On a day when the United States declared its support to a temporary waiver of intellectual property (IP) protection on Covid-19 vaccines, Ngozi Okonjo-Iweala, Director General of World Trade Organisation (WTO) - the forum where India and South Africa proposed such a waiver in October 2020 - asked the member countries to have a sense of urgency on how they approach this issue of response to Covid-19.
Addressing the general council of WTO, where the issue of intellectual property and access to essential Covid-19 medicines and medical equipment was addressed, Okonjo-Iweala said she is happy to hear the proponents of the TRIPS waiver are putting together a revised text. "I think that it is incumbent on us to move quickly to put the revised text on the table but also to begin and undertake text-based negotiations. I am firmly convinced that once we can sit down with an actual text in front of us, we shall find a pragmatic way forward, acceptable to all sides that allow the kinds of answers that our developing country members are looking at with respect to vaccines, whilst at the same time looking at research and innovation and how to protect them," she said.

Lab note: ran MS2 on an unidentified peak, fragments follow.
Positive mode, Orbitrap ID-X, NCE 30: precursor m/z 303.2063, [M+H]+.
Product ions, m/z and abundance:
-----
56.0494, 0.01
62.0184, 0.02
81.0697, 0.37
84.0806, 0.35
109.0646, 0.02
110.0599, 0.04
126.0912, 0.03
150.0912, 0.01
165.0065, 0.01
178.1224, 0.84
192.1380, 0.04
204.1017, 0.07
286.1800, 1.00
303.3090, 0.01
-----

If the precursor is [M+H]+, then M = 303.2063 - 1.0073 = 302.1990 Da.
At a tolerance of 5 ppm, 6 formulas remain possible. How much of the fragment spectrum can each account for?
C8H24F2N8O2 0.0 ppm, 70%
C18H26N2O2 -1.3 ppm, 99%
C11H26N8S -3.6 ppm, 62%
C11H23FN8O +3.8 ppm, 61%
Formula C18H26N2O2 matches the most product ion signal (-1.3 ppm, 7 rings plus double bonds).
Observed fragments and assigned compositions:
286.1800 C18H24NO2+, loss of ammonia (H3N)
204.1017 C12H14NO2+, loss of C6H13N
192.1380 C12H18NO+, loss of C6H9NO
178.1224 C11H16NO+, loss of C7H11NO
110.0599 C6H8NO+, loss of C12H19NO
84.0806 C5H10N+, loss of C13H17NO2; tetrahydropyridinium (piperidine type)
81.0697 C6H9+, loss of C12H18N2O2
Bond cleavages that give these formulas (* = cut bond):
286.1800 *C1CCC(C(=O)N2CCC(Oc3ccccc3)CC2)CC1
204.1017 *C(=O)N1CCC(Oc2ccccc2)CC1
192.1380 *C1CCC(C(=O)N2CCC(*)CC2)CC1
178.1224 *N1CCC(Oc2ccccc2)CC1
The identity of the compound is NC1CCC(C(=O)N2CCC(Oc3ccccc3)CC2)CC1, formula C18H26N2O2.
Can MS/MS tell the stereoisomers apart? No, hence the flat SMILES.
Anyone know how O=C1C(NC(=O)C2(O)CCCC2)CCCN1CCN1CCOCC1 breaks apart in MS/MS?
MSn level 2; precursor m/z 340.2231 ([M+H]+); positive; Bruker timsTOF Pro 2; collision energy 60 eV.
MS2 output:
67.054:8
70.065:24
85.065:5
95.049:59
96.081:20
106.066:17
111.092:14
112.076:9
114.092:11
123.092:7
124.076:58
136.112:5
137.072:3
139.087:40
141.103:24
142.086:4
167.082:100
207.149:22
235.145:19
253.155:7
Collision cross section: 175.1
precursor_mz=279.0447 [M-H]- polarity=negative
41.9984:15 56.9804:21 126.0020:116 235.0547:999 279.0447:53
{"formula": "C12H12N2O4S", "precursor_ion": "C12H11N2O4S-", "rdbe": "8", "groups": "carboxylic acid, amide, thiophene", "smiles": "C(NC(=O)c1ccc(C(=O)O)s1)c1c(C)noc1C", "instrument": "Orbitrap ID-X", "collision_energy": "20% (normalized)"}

A WTO statement said the participants of the General Council meeting agreed to allow the Council for Trade-Related Aspects of Intellectual Property Rights (TRIPS) to continue consideration of the proposal first put forward by India and South Africa for a temporary waiver of certain TRIPS obligations in response to COVID-19.
"Over 40 delegations took the floor at the General Council under this agenda item. Members expressed different views in their discussion about the impact of IP protection in ensuring rapid and safe access to vaccines and other medical products. Supporters of the proposal were of the view that the current challenges posed by the pandemic can only be effectively addressed by waiving certain TRIPS obligations. Other delegations remained unconvinced about the necessity for a waiver at the international level, with some members arguing that a waiver might undermine ongoing collaborative efforts," the statement said.
The TRIPS waiver proposal, initially submitted by South Africa and India and has since been co-sponsored by Kenya, Eswatini, Mozambique, Pakistan, Bolivia, Venezuela, Mongolia, Zimbabwe, Egypt, the African Group and the Least Developed Countries Groups and most recently the Maldives, Fiji and Namibia - a total of 60 WTO members.